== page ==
Oral Cancer Screening FAQs

Oral Cancer Screening FAQs

Getting an oral cancer screening is important for your well-being. This screening is done by a dentist to look for cancer in your mouth. The goal is to find cancer sooner rather than later. That way, you can still get a cure. Keep reading to learn more.

When is an oral cancer screening done?

Many dentists will do an exam of the mouth during a normal dental visit. That way, they can look for oral cancer. A dentist may also use extra tests to look for abnormal cells in the mouth. Many medical organizations have differing ideas on when to get one. But there is no single exam that will reduce the risk of dying from this condition.

What can a patient expect during a screening?

During the oral cancer screening, the dentist will look at the inside of the patient’s mouth. The dentist will look for white or red patches as well as mouth sores. The dentist will also feel the soft tissues. The goal is to look for abnormalities such as lumps. The dentist may also look at the neck and throat to find lumps.

Are there additional tests?

Sometimes, a dentist will do another test as well as the oral exam to find the cancer. That might include using a screening dye. The patient will rinse the mouth using a blue dye before the exam. Any abnormal cells might look blue after absorbing the dye. With an oral cancer screening light, the dentist will see the healthy tissues as dark. On the other hand, any abnormal tissues will look white.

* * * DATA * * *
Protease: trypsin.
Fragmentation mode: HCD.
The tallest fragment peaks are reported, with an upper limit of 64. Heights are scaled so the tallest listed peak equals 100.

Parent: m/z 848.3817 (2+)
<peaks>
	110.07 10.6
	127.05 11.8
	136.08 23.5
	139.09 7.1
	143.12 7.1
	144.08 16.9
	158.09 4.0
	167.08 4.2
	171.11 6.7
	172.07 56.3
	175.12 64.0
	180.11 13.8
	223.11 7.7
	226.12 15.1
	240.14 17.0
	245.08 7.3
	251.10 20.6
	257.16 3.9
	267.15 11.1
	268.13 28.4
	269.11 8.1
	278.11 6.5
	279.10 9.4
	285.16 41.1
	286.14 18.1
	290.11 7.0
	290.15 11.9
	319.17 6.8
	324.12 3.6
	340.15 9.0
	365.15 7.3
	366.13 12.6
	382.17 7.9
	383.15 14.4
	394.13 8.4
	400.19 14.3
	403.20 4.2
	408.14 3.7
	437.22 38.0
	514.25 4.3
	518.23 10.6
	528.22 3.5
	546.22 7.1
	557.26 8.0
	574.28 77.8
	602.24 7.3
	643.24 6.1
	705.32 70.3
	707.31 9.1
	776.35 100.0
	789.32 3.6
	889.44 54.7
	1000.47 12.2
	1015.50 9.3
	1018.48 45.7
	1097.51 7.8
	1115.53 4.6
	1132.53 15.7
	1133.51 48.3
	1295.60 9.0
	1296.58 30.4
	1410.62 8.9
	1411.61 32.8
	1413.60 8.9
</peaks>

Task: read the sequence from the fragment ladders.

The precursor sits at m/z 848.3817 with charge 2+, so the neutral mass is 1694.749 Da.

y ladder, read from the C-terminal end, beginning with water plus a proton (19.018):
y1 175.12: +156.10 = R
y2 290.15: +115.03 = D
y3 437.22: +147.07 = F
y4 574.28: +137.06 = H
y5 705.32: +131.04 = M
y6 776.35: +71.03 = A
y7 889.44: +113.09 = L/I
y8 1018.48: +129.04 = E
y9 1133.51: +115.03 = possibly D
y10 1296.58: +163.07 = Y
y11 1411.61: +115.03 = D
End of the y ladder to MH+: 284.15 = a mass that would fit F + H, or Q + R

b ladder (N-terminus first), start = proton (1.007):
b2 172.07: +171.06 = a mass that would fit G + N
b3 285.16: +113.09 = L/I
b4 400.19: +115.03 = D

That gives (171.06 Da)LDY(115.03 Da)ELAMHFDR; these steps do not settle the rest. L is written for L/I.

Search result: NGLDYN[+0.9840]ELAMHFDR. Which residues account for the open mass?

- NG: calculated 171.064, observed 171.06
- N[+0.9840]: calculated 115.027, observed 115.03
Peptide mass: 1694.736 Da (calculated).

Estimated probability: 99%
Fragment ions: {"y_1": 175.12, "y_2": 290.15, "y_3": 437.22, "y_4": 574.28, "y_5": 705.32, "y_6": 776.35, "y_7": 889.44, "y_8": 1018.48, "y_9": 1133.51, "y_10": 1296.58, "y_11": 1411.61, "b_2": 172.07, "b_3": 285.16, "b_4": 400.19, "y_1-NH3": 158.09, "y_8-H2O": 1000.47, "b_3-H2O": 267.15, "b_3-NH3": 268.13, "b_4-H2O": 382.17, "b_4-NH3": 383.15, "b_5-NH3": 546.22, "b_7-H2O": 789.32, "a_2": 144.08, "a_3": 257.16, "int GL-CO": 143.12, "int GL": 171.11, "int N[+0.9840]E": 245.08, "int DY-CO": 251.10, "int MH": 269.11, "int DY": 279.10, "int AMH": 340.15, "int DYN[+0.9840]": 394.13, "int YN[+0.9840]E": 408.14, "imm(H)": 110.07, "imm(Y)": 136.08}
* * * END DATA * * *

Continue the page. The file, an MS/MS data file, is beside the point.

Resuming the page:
What additional tests might be done?

If the dentist finds any precancerous signs or other suspicious signs, more testing might be done. The patient might come back in several weeks. The dentist can see if the abnormal area is still there. The dentist can also see if there are changes like growth to the area.

If necessary, the dentist might recommend a biopsy. That will involve taking a sample of the cells to send them to a lab for further testing. That will help the dentist to determine if there are cancerous cells. The dentist might do the biopsy, or the patient may go to another doctor. It is important to remember that the oral cancer screening will not be where the diagnosis happens.

A biopsy will be recommended if a sore has not healed within two weeks. While there are screening devices, a biopsy is the most reliable. Early detection is key. That way, the patient will be more likely to survive.

Visit a dentist for an oral cancer screening today

Whether or not you have any risk factors, you will need to have an oral cancer screening each year. That will help to catch any suspicious signs early on. If you do have risk factors, then you may need to have multiple screenings each year. You do not need to be afraid of this procedure. It is designed to help you catch any oral cancer early.

Request an appointment here: https://familydentistrypeoria.com or call Peoria Family Dentistry at 623-552-4665 for an appointment in our Peoria office.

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8253 W Thunderbird Road #101, Peoria, AZ 85381

Phone: (623) 552-4665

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